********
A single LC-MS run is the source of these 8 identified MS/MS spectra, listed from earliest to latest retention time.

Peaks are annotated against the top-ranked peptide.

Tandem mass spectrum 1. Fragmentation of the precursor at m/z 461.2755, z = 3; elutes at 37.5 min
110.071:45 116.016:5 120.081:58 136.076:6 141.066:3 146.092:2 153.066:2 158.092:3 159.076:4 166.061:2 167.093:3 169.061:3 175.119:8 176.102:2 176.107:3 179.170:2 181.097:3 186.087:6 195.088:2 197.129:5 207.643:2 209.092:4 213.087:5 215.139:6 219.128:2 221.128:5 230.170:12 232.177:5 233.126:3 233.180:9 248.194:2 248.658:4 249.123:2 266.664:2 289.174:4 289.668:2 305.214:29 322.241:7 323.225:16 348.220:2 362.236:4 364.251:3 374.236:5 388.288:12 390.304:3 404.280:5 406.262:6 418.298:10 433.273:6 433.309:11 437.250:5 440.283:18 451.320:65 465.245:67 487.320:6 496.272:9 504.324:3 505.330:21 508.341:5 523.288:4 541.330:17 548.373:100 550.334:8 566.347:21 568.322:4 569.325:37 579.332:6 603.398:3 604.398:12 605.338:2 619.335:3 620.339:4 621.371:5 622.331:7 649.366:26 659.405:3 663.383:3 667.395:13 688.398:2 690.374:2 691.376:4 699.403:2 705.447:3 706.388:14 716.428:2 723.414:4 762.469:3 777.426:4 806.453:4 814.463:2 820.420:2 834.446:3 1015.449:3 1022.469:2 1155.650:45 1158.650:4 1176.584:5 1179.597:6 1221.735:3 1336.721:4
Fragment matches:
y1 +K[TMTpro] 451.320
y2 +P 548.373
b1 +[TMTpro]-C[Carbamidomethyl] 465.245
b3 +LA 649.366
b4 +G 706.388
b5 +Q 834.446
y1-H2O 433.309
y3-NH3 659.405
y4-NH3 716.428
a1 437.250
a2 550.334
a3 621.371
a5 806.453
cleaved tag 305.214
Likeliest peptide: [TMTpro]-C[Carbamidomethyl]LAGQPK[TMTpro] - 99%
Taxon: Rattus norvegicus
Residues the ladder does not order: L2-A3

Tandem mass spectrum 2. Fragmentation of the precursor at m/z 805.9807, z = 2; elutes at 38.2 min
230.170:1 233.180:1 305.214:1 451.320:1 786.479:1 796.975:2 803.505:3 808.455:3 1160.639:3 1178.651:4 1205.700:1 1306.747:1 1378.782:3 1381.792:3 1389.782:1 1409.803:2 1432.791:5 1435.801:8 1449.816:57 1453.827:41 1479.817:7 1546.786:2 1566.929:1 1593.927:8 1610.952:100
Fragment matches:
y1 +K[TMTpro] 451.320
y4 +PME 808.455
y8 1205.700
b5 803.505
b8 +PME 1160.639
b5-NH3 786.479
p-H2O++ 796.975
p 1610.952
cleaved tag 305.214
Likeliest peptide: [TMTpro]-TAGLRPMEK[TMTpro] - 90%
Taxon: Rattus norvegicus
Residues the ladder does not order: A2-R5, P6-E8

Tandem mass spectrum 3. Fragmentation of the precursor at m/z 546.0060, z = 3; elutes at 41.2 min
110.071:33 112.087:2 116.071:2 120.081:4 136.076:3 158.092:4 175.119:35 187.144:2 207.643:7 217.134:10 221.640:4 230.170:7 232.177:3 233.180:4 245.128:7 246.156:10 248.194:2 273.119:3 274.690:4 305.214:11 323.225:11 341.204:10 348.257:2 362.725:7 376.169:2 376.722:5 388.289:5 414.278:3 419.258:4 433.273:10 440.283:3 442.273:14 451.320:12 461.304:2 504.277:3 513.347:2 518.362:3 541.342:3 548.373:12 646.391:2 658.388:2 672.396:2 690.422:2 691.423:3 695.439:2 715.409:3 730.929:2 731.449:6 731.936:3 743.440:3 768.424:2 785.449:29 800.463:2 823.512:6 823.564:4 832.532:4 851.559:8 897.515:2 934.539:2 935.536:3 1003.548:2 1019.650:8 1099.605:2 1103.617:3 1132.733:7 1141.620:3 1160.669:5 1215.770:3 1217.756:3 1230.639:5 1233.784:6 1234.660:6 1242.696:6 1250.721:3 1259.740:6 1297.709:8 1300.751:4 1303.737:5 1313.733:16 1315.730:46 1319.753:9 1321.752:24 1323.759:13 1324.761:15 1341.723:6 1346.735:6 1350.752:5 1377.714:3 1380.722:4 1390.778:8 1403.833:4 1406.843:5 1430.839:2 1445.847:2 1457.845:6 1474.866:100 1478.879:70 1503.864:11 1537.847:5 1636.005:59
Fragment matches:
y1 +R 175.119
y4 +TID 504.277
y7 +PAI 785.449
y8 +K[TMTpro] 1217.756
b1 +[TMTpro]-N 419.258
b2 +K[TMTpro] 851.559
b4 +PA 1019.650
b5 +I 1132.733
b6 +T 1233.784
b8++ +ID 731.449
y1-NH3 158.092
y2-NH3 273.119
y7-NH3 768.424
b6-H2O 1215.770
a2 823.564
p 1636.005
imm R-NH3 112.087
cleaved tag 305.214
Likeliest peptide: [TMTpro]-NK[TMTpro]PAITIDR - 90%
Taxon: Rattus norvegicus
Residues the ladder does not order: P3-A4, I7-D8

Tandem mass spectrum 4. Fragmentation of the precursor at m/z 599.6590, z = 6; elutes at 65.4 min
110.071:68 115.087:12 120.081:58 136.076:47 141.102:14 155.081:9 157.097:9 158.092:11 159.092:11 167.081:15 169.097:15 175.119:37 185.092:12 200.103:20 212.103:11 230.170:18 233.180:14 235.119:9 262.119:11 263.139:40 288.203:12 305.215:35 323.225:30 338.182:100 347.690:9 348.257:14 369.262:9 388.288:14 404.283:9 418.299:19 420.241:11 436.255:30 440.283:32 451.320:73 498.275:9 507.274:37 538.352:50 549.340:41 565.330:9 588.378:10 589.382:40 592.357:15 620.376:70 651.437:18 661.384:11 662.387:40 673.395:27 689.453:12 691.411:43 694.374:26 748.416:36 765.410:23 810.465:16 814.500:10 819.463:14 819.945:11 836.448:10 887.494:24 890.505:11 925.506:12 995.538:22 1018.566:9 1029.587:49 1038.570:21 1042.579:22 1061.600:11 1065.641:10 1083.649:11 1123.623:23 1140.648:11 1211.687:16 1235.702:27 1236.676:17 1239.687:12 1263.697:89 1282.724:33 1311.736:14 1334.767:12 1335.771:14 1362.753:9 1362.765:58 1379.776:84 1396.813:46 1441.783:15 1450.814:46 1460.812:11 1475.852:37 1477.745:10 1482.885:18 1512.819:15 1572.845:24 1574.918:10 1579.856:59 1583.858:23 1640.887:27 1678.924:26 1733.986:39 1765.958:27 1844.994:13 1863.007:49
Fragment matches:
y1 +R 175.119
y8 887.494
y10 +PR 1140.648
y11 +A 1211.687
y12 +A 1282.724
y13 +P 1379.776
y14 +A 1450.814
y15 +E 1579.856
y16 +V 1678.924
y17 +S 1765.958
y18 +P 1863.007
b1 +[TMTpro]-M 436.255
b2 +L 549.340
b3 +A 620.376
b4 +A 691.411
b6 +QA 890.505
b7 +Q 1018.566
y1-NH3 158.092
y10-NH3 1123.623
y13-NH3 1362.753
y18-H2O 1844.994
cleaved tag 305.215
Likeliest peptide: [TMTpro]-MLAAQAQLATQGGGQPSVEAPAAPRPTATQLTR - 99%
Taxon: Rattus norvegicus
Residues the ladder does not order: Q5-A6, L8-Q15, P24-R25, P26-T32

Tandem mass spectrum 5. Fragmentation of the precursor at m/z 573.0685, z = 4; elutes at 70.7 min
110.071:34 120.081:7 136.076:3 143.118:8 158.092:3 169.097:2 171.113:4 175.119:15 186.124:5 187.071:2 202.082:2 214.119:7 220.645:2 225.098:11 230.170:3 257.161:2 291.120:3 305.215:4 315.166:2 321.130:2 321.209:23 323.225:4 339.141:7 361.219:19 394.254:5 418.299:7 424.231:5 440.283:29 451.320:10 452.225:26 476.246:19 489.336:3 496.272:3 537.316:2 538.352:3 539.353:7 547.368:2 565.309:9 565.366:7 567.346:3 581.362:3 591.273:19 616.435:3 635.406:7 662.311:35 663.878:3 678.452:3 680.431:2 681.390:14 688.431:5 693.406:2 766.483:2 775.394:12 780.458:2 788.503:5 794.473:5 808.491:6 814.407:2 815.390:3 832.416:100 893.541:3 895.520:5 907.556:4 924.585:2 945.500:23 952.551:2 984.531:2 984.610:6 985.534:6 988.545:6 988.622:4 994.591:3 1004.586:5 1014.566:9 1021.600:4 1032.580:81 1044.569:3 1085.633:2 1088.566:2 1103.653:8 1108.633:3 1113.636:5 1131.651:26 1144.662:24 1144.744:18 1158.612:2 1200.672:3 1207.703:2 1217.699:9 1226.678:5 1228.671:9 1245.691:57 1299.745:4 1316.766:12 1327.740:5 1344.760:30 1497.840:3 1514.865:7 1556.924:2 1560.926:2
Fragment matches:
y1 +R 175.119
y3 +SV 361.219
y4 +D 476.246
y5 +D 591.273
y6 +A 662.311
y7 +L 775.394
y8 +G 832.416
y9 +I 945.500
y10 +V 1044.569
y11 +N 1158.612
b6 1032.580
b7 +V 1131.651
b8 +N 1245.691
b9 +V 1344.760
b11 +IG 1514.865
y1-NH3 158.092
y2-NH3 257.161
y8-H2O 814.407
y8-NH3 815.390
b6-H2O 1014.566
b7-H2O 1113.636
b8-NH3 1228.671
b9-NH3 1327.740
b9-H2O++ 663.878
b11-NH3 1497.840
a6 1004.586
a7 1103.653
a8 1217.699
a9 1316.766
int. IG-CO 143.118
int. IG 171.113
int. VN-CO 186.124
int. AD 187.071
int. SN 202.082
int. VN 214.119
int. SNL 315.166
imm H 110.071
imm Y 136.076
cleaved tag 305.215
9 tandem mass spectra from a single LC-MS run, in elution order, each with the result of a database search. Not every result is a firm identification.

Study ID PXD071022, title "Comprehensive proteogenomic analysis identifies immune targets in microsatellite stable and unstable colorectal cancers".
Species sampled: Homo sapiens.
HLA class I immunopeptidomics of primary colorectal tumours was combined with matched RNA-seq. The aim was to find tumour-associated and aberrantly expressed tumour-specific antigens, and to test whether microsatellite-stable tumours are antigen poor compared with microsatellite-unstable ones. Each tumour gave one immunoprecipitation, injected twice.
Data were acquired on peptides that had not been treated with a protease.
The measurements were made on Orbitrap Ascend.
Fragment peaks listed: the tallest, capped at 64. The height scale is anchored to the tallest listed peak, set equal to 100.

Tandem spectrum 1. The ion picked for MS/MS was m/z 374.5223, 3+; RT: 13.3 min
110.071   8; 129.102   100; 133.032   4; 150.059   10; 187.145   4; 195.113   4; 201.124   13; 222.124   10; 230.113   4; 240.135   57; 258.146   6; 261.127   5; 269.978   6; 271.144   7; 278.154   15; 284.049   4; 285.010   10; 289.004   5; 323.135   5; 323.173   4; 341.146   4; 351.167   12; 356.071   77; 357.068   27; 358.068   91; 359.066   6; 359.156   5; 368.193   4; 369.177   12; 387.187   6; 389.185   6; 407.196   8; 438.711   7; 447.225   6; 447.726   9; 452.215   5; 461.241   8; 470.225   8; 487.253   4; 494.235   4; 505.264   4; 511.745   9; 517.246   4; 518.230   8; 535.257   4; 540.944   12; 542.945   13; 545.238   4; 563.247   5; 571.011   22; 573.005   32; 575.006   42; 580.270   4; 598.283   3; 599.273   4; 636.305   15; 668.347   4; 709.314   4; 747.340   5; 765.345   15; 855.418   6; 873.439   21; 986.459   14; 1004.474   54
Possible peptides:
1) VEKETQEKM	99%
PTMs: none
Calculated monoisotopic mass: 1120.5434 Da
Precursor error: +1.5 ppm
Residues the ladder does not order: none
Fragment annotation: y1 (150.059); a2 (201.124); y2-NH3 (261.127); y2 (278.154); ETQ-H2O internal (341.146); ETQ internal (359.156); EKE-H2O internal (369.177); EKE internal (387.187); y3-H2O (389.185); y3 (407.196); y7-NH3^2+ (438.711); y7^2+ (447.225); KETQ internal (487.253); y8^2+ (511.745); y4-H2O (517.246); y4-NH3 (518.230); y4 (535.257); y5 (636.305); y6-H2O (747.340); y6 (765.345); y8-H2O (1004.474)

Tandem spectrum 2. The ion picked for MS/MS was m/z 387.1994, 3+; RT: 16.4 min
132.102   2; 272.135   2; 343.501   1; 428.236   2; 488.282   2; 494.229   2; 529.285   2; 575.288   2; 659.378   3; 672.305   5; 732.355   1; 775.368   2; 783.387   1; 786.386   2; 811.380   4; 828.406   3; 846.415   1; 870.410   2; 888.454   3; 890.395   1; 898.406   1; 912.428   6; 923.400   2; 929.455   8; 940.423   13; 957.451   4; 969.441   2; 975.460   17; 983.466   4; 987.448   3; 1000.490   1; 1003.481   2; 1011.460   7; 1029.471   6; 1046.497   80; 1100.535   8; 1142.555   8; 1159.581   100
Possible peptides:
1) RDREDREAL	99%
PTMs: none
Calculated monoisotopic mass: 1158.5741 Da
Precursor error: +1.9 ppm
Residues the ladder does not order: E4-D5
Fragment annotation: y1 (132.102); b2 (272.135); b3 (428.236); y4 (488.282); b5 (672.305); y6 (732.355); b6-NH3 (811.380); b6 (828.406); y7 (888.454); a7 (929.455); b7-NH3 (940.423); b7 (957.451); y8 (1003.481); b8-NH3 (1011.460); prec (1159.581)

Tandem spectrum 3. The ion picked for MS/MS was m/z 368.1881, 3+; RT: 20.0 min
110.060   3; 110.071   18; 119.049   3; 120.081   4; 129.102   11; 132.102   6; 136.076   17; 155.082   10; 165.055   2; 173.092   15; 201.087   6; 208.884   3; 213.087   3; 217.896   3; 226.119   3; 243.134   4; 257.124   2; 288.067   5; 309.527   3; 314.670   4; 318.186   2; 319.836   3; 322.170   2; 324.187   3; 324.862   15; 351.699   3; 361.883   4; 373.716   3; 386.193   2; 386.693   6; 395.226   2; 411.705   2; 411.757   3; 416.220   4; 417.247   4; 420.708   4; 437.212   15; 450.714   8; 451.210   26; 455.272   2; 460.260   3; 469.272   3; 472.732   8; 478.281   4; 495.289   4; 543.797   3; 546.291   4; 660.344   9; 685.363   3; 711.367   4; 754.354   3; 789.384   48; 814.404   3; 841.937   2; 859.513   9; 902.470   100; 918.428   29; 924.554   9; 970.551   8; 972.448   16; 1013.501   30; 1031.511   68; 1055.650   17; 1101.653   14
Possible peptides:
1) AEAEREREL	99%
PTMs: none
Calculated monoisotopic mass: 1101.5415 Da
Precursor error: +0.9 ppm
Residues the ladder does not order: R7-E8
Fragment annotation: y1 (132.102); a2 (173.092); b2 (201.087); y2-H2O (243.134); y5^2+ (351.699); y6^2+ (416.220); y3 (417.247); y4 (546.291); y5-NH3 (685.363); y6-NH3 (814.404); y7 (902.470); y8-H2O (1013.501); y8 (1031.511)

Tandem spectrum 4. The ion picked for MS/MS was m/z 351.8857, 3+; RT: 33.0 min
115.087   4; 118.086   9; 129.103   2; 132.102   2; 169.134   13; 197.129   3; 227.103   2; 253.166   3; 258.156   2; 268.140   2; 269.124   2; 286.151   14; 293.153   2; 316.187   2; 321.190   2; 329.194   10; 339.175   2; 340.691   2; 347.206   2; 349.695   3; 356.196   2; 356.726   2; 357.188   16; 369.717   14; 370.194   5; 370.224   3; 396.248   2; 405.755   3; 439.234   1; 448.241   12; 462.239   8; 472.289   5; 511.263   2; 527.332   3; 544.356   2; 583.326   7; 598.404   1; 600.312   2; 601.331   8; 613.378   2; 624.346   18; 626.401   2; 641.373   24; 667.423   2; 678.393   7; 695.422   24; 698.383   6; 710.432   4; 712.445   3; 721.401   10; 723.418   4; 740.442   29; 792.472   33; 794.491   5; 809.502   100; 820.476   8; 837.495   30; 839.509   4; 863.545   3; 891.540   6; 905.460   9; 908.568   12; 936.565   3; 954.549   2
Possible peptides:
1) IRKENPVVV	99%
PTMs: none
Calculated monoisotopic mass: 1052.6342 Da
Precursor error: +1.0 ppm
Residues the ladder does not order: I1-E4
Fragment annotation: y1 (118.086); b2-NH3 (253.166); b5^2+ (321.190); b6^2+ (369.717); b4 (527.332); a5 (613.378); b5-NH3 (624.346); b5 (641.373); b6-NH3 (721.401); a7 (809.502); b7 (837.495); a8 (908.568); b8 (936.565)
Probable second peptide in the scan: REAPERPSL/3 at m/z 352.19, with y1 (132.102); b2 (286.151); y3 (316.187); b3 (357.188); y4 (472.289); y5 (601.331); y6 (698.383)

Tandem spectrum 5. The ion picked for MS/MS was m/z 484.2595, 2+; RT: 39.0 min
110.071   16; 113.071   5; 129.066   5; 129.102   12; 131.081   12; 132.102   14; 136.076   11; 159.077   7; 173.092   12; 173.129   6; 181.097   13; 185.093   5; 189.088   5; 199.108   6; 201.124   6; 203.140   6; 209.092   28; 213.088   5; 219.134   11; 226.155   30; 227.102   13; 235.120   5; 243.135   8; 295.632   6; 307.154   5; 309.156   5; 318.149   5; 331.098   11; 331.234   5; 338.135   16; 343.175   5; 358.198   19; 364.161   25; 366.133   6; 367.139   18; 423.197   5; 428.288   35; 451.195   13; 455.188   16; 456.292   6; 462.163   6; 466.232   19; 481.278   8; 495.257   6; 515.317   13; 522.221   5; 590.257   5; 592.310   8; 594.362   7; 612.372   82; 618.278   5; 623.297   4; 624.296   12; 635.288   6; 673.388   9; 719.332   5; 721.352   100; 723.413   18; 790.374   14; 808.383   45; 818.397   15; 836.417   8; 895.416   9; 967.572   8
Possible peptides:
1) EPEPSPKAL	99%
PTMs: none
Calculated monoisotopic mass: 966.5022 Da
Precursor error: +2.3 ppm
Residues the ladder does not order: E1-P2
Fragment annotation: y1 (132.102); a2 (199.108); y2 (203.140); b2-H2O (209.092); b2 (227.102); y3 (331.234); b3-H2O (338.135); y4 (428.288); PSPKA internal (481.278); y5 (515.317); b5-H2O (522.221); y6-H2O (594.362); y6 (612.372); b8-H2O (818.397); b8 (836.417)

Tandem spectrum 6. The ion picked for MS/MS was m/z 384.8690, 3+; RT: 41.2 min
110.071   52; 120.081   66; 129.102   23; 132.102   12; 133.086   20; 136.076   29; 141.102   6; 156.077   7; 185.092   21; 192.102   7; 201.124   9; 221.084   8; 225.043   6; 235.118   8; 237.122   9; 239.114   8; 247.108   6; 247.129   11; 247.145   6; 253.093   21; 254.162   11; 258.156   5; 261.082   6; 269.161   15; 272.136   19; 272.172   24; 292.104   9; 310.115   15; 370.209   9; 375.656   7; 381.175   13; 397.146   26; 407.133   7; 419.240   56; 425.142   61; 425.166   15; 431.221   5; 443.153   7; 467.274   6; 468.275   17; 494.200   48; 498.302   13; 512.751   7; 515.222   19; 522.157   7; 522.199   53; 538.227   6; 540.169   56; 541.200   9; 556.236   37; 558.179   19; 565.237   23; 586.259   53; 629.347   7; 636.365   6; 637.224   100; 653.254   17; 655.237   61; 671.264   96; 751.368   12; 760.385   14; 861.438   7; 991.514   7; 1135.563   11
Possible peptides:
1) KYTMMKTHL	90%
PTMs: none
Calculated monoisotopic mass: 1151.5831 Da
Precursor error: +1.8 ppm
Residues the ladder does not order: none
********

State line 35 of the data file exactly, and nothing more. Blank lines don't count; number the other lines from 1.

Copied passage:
Likeliest peptide: [TMTpro]-TAGLRPMEK[TMTpro] - 90%